Corrected: An earlier version of of this article incorrectly listed one of the members of the GRAD Partnership. It is the UChicago Network for College Success.
When one student starts to fall behind, act up, and disengage from class, many schools now have early-warning systems in place to signal a problem and intervene. But what happens when half the class—or half the school—throws up similar red flags?
“If you just focus on the students who require intervention, you miss the forest for the trees,” said Carla Gay, the executive director for innovation and partnership, for the Gresham-Barlow School District, in Portland, Ore. “If you have a high percentage of students who are showing some sort of need for intervention, it’s more of an indicator of the health of the system.”
That problem confronts many educators and administrators after years of pandemic schooling disruptions. While school districts have adopted data systems to track and analyze student indicators at unprecedented rates in the past several years, the creators of those systems warn that the indicators and interventions developed before the pandemic may not be enough to get students back on track now.
“The pandemic has created greater needs for more kids, more dynamic and more diverse and more shifting needs,” said Robert Balfanz the co-director of the Everyone Graduates Center at Johns Hopkins University in Baltimore and an early architect of early-warning systems for schools. “Sometimes, we got so enamored by the technology and [it’s] all about the best data system with the best bells and whistles … but we also have to make sure we’re really focused on those supportive mindsets, the human piece of that.”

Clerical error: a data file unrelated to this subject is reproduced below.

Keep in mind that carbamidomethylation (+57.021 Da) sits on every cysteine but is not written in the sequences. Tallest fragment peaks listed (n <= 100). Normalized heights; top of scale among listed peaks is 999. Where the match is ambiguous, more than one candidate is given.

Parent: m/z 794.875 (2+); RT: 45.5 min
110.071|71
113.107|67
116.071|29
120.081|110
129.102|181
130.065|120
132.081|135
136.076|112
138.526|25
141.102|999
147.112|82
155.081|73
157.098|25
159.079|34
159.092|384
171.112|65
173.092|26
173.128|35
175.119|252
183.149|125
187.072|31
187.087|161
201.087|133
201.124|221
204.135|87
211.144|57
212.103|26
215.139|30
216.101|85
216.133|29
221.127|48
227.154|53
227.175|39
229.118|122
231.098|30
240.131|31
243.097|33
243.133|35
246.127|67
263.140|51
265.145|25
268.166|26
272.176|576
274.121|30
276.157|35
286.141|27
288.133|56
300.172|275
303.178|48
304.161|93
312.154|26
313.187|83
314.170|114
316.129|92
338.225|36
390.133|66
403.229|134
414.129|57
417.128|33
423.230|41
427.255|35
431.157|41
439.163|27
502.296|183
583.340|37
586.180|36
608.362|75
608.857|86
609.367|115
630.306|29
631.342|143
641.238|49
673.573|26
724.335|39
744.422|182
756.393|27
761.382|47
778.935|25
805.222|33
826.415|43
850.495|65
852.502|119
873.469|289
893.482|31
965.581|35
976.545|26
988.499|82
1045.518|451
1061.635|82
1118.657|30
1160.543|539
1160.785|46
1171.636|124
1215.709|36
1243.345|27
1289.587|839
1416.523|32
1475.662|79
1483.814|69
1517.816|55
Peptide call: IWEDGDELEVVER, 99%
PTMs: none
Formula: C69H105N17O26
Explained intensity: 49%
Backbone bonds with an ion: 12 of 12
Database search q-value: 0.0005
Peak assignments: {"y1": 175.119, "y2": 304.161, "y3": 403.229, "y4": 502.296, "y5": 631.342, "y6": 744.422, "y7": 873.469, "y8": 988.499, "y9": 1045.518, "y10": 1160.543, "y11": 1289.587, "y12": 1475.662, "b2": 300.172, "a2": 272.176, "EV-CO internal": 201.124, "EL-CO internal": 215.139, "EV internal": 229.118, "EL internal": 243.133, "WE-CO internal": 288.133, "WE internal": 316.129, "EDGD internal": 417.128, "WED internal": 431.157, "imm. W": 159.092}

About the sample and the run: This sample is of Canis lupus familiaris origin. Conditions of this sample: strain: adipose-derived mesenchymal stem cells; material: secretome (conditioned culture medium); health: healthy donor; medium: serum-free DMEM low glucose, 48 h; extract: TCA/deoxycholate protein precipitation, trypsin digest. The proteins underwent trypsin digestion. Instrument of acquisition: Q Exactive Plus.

Balfanz, research scientists from the Center for Social Organization of Schools and the University of Chicago Network for College Success, and six other research and education groups have launched a project to develop “next-generation” early-warning and intervention systems. The aim is to identify a broader set of academic and non-academic indicators for a broader set of students. While the first-generation systems looked at critical indicators for high school graduation, for instance, the 2.0 version might include key middle and high school transitions along the way to graduation as well as postsecondary success. The project also aims to guide districts in identifying broader, more systemic interventions when larger groups of students are at risk.
Pandemic pushes red flags beyond the ‘ABCs’
Academic early-warning systems evolved in large part from work at Johns Hopkins and the Chicago consortium. Balfanz and his colleagues identified what they termed the “ABCs” of student disengagement:
- Absenteeism, particularly a student who chronically misses school, usually defined as 10 percent or more of the available school days.
- Behavior problems, such as two or more detentions or in- or out-of-school suspensions; and
- Course performance, such as grade failures and lack of credit completion.